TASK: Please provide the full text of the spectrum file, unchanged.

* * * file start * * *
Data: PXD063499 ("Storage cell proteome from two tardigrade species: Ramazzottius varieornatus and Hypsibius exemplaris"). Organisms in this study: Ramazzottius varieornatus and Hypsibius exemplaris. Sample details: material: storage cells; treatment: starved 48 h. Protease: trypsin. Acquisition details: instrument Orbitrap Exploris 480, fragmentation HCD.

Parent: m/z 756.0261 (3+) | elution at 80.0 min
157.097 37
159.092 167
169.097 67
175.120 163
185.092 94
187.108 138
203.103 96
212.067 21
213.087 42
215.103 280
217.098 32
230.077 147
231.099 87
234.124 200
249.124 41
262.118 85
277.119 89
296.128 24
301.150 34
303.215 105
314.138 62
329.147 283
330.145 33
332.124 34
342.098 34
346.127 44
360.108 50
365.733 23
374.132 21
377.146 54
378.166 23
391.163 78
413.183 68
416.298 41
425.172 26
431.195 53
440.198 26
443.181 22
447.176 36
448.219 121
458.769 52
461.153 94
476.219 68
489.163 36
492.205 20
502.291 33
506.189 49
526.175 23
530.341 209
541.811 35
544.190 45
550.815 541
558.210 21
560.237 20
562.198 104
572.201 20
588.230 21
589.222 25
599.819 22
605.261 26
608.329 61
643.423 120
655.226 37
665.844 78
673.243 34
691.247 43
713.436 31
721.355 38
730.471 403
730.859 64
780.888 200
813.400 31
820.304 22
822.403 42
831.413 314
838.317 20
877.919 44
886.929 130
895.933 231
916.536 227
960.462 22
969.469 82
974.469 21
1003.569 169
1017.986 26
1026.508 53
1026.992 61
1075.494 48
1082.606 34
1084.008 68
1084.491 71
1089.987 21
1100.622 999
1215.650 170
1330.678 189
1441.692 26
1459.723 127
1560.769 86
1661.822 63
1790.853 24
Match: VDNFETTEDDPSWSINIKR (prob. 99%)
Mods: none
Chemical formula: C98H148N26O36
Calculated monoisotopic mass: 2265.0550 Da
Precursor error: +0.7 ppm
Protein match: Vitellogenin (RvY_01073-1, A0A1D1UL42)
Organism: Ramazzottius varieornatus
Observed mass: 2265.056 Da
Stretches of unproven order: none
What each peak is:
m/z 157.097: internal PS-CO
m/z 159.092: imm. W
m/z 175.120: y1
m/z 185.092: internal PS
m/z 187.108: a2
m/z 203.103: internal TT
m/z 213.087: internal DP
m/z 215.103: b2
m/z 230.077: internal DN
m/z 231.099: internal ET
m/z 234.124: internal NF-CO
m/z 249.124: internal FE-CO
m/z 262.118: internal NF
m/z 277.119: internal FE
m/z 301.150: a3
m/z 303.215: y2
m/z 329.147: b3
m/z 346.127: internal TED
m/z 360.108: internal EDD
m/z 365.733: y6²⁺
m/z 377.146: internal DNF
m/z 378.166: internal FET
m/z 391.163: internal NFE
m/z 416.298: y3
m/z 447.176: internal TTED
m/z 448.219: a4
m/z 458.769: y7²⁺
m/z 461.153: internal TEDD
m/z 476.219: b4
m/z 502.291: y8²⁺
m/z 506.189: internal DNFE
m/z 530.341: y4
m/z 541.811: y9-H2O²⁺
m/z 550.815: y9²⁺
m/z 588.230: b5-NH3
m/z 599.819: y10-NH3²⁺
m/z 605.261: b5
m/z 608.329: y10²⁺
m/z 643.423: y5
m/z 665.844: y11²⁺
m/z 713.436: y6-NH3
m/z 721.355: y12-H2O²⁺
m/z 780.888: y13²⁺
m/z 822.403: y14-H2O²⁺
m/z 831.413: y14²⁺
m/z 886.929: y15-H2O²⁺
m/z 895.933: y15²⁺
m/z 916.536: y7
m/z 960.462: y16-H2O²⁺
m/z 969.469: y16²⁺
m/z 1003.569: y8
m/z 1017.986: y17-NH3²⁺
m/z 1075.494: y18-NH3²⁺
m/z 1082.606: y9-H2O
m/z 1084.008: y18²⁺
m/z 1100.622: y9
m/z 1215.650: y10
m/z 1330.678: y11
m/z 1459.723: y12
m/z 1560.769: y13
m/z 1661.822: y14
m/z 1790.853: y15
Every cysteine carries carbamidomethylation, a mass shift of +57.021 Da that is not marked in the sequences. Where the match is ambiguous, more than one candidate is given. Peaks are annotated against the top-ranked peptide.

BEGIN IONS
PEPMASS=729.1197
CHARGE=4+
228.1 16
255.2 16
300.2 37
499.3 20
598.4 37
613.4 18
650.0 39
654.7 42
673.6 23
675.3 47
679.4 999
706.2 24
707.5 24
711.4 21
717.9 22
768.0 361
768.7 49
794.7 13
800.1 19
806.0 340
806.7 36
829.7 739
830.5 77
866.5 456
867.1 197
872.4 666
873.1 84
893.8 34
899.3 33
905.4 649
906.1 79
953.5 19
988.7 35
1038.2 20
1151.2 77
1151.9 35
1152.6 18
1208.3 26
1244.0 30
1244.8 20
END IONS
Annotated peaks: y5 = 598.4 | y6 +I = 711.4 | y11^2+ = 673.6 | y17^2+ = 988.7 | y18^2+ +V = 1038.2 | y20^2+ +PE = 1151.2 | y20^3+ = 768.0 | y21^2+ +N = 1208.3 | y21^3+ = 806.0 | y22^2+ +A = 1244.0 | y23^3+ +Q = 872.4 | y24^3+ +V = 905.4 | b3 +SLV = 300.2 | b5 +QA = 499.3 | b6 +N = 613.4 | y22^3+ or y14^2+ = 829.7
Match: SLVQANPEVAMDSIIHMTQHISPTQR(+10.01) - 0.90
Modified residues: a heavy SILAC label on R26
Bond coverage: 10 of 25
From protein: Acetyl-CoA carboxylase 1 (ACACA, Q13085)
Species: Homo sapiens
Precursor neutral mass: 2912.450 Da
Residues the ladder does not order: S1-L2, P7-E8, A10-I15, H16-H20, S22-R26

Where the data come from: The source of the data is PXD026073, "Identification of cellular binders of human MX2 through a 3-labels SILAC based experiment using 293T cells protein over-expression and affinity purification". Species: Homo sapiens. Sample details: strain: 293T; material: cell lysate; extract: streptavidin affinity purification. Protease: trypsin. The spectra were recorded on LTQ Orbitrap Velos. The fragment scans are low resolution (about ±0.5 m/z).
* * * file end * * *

Data: PXD063499 ("Storage cell proteome from two tardigrade species: Ramazzottius varieornatus and Hypsibius exemplaris"). Organisms in this study: Ramazzottius varieornatus and Hypsibius exemplaris. Sample details: material: storage cells; treatment: starved 48 h. Protease: trypsin. Acquisition details: instrument Orbitrap Exploris 480, fragmentation HCD.

Parent: m/z 756.0261 (3+) | elution at 80.0 min
157.097 37
159.092 167
169.097 67
175.120 163
185.092 94
187.108 138
203.103 96
212.067 21
213.087 42
215.103 280
217.098 32
230.077 147
231.099 87
234.124 200
249.124 41
262.118 85
277.119 89
296.128 24
301.150 34
303.215 105
314.138 62
329.147 283
330.145 33
332.124 34
342.098 34
346.127 44
360.108 50
365.733 23
374.132 21
377.146 54
378.166 23
391.163 78
413.183 68
416.298 41
425.172 26
431.195 53
440.198 26
443.181 22
447.176 36
448.219 121
458.769 52
461.153 94
476.219 68
489.163 36
492.205 20
502.291 33
506.189 49
526.175 23
530.341 209
541.811 35
544.190 45
550.815 541
558.210 21
560.237 20
562.198 104
572.201 20
588.230 21
589.222 25
599.819 22
605.261 26
608.329 61
643.423 120
655.226 37
665.844 78
673.243 34
691.247 43
713.436 31
721.355 38
730.471 403
730.859 64
780.888 200
813.400 31
820.304 22
822.403 42
831.413 314
838.317 20
877.919 44
886.929 130
895.933 231
916.536 227
960.462 22
969.469 82
974.469 21
1003.569 169
1017.986 26
1026.508 53
1026.992 61
1075.494 48
1082.606 34
1084.008 68
1084.491 71
1089.987 21
1100.622 999
1215.650 170
1330.678 189
1441.692 26
1459.723 127
1560.769 86
1661.822 63
1790.853 24
Match: VDNFETTEDDPSWSINIKR (prob. 99%)
Mods: none
Chemical formula: C98H148N26O36
Calculated monoisotopic mass: 2265.0550 Da
Precursor error: +0.7 ppm
Protein match: Vitellogenin (RvY_01073-1, A0A1D1UL42)
Organism: Ramazzottius varieornatus
Observed mass: 2265.056 Da
Stretches of unproven order: none
What each peak is:
m/z 157.097: internal PS-CO
m/z 159.092: imm. W
m/z 175.120: y1
m/z 185.092: internal PS
m/z 187.108: a2
m/z 203.103: internal TT
m/z 213.087: internal DP
m/z 215.103: b2
m/z 230.077: internal DN
m/z 231.099: internal ET
m/z 234.124: internal NF-CO
m/z 249.124: internal FE-CO
m/z 262.118: internal NF
m/z 277.119: internal FE
m/z 301.150: a3
m/z 303.215: y2
m/z 329.147: b3
m/z 346.127: internal TED
m/z 360.108: internal EDD
m/z 365.733: y6²⁺
m/z 377.146: internal DNF
m/z 378.166: internal FET
m/z 391.163: internal NFE
m/z 416.298: y3
m/z 447.176: internal TTED
m/z 448.219: a4
m/z 458.769: y7²⁺
m/z 461.153: internal TEDD
m/z 476.219: b4
m/z 502.291: y8²⁺
m/z 506.189: internal DNFE
m/z 530.341: y4
m/z 541.811: y9-H2O²⁺
m/z 550.815: y9²⁺
m/z 588.230: b5-NH3
m/z 599.819: y10-NH3²⁺
m/z 605.261: b5
m/z 608.329: y10²⁺
m/z 643.423: y5
m/z 665.844: y11²⁺
m/z 713.436: y6-NH3
m/z 721.355: y12-H2O²⁺
m/z 780.888: y13²⁺
m/z 822.403: y14-H2O²⁺
m/z 831.413: y14²⁺
m/z 886.929: y15-H2O²⁺
m/z 895.933: y15²⁺
m/z 916.536: y7
m/z 960.462: y16-H2O²⁺
m/z 969.469: y16²⁺
m/z 1003.569: y8
m/z 1017.986: y17-NH3²⁺
m/z 1075.494: y18-NH3²⁺
m/z 1082.606: y9-H2O
m/z 1084.008: y18²⁺
m/z 1100.622: y9
m/z 1215.650: y10
m/z 1330.678: y11
m/z 1459.723: y12
m/z 1560.769: y13
m/z 1661.822: y14
m/z 1790.853: y15
Every cysteine carries carbamidomethylation, a mass shift of +57.021 Da that is not marked in the sequences. Where the match is ambiguous, more than one candidate is given. Peaks are annotated against the top-ranked peptide.

BEGIN IONS
PEPMASS=729.1197
CHARGE=4+
228.1 16
255.2 16
300.2 37
499.3 20
598.4 37
613.4 18
650.0 39
654.7 42
673.6 23
675.3 47
679.4 999
706.2 24
707.5 24
711.4 21
717.9 22
768.0 361
768.7 49
794.7 13
800.1 19
806.0 340
806.7 36
829.7 739
830.5 77
866.5 456
867.1 197
872.4 666
873.1 84
893.8 34
899.3 33
905.4 649
906.1 79
953.5 19
988.7 35
1038.2 20
1151.2 77
1151.9 35
1152.6 18
1208.3 26
1244.0 30
1244.8 20
END IONS
Annotated peaks: y5 = 598.4 | y6 +I = 711.4 | y11^2+ = 673.6 | y17^2+ = 988.7 | y18^2+ +V = 1038.2 | y20^2+ +PE = 1151.2 | y20^3+ = 768.0 | y21^2+ +N = 1208.3 | y21^3+ = 806.0 | y22^2+ +A = 1244.0 | y23^3+ +Q = 872.4 | y24^3+ +V = 905.4 | b3 +SLV = 300.2 | b5 +QA = 499.3 | b6 +N = 613.4 | y22^3+ or y14^2+ = 829.7
Match: SLVQANPEVAMDSIIHMTQHISPTQR(+10.01) - 0.90
Modified residues: a heavy SILAC label on R26
Bond coverage: 10 of 25
From protein: Acetyl-CoA carboxylase 1 (ACACA, Q13085)
Species: Homo sapiens
Precursor neutral mass: 2912.450 Da
Residues the ladder does not order: S1-L2, P7-E8, A10-I15, H16-H20, S22-R26

Where the data come from: The source of the data is PXD026073, "Identification of cellular binders of human MX2 through a 3-labels SILAC based experiment using 293T cells protein over-expression and affinity purification". Species: Homo sapiens. Sample details: strain: 293T; material: cell lysate; extract: streptavidin affinity purification. Protease: trypsin. The spectra were recorded on LTQ Orbitrap Velos. The fragment scans are low resolution (about ±0.5 m/z).